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Mindfeels: XXenty
Mindfeels - XXenty CD Album Review

Mindfeels: XXenty

AOR Melodic Rock
3.5/5.0

Mindfeels was not always Mindfeels. Some 20 years ago, Italo Graziana (drums), Roberto Barazzotto (bass) and Luca Carlomagno (guitars, keyboards, violin) created Dejanira, a cover band doing instrumental versions of Toto songs. Sometime later, the band enlarged to add vocalist Raffaella Miani to record an unreleased first album. Moving to the more recent past, Miani was replaced by Davide Gilardino, and the band set to recording a new album. With the Toto and Westcoast influence still prominent in their music, the band changed their name to Mindfeels, a play on the 1999 Toto album Mindfields. They drop their first album XXenty, so named to celebrate their better than 20 years playing music together.

Mindfeels - XXenty Band Photo

Mindfeels

With that introduction, I know what your first question would be: Does Mindfeel simply sound like Toto? The question is a simple one, but the answer is not. And honestly, I've never been much of a Toto fan, especially despising the song Rosanna. Nevertheless, and obviously, since they've been playing Toto covers for a long time those Westcoast influences will rub off. Like Toto, Mindfeels incorporates all the signature Westcoast elements: strong use of melody, harmony, and groove from the vocals to guitar lines, keyboards to rhythm section, then wrapped in arrangements that can sway between light and airy to dense and deliberate. Additionally, sweet melodies and catchy refrains abound in all of Mindfeels' arrangements. Also and again, not unlike Toto and Steve Lukather specifially, Luca Carlomagno has a strong guitar presence in both riffs and leads. Suffice to say, while not sounding specifially like Toto, Mindfeels play Westcoast AOR rock in the same vein as Toto. They're hoping, of course, to carve out their own style and may do so with this album.

Moving on to some song highlights. Some songs with a heavier character, especially in the riffs and rhythm section, include Soul Has Gone Away, The Joker, and Touch The Stone. But even these are tempered by lighter parts in melody and synth embellishment. For instance, in the latter part of Touch The Stone there's a nice subdued fusion of guitar and synths. The Westcoast feeling rises in The Number One where guitar, bass, drums, and synths twist into a breezy jazz-rock fusion. A song like Speed turns not on its title, but more on a rhythmic bass groove which starts and fills the arrangement. Piano lilts across the song as rhythm increases in the riffage. And Gilardino's vocals are relaxed but also deliberate. Surprisingly, the song doesn't end with a guitar solo, something otherwise notable across this album. Something of a ballad arrives with These Words, a slower more subtle song that turns mostly on the vocal arrangement. But what's missing here is one song, if not a few, that could be considered radio-friendly and memorable; that is, something that really "pops" and gets your attention. The opener Don't Leave Me Behind or possibly Soul Has Gone Away may be the best candidates. Nevertheless, all in all, for Mindfeels, veterans of the Westcoast style, XXenty is a consistent and fine first effort, offering the promise of a bright future. Recommended if you like AOR melodic rock in the Westcoast tradition.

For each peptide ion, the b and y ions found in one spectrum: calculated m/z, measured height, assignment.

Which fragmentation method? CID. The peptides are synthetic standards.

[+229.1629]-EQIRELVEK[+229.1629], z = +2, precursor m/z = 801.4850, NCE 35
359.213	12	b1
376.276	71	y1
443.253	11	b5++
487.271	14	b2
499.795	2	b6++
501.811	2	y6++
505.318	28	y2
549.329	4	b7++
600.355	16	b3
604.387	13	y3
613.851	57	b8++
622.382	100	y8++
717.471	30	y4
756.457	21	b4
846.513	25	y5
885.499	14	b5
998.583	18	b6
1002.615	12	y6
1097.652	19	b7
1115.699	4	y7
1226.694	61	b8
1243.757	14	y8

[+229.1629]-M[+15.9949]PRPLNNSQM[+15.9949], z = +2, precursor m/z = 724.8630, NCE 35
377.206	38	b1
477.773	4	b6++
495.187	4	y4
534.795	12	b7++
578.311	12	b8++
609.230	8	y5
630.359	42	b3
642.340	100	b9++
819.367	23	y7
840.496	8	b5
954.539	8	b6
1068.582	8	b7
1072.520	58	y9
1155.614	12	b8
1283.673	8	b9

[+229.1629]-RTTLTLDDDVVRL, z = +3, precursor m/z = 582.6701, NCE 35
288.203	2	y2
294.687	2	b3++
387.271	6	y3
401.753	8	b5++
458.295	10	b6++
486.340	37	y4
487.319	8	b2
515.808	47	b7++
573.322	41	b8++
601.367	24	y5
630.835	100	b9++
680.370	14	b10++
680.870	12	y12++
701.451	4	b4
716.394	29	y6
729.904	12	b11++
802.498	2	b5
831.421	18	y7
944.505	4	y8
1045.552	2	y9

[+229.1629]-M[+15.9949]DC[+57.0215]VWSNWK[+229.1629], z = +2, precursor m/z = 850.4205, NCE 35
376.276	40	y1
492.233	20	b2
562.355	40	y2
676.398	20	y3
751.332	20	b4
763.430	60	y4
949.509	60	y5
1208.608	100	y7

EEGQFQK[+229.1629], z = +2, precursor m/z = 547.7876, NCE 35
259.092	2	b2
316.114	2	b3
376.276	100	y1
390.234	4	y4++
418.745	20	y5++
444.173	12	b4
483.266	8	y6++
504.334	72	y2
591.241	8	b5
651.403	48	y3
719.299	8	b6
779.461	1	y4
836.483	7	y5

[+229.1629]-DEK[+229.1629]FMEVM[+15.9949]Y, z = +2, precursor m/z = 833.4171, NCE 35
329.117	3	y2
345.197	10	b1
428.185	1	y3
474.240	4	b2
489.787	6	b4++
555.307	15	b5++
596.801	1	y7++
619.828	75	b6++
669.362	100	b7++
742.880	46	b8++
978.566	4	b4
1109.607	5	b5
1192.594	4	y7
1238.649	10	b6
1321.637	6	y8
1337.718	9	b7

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The Bottom Line

All in all, for Mindfeels, veterans of the Westcoast style, XXenty is a consistent and fine first effort, offering the promise of a bright future. Recommended if you like AOR melodic rock in the Westcoast tradition.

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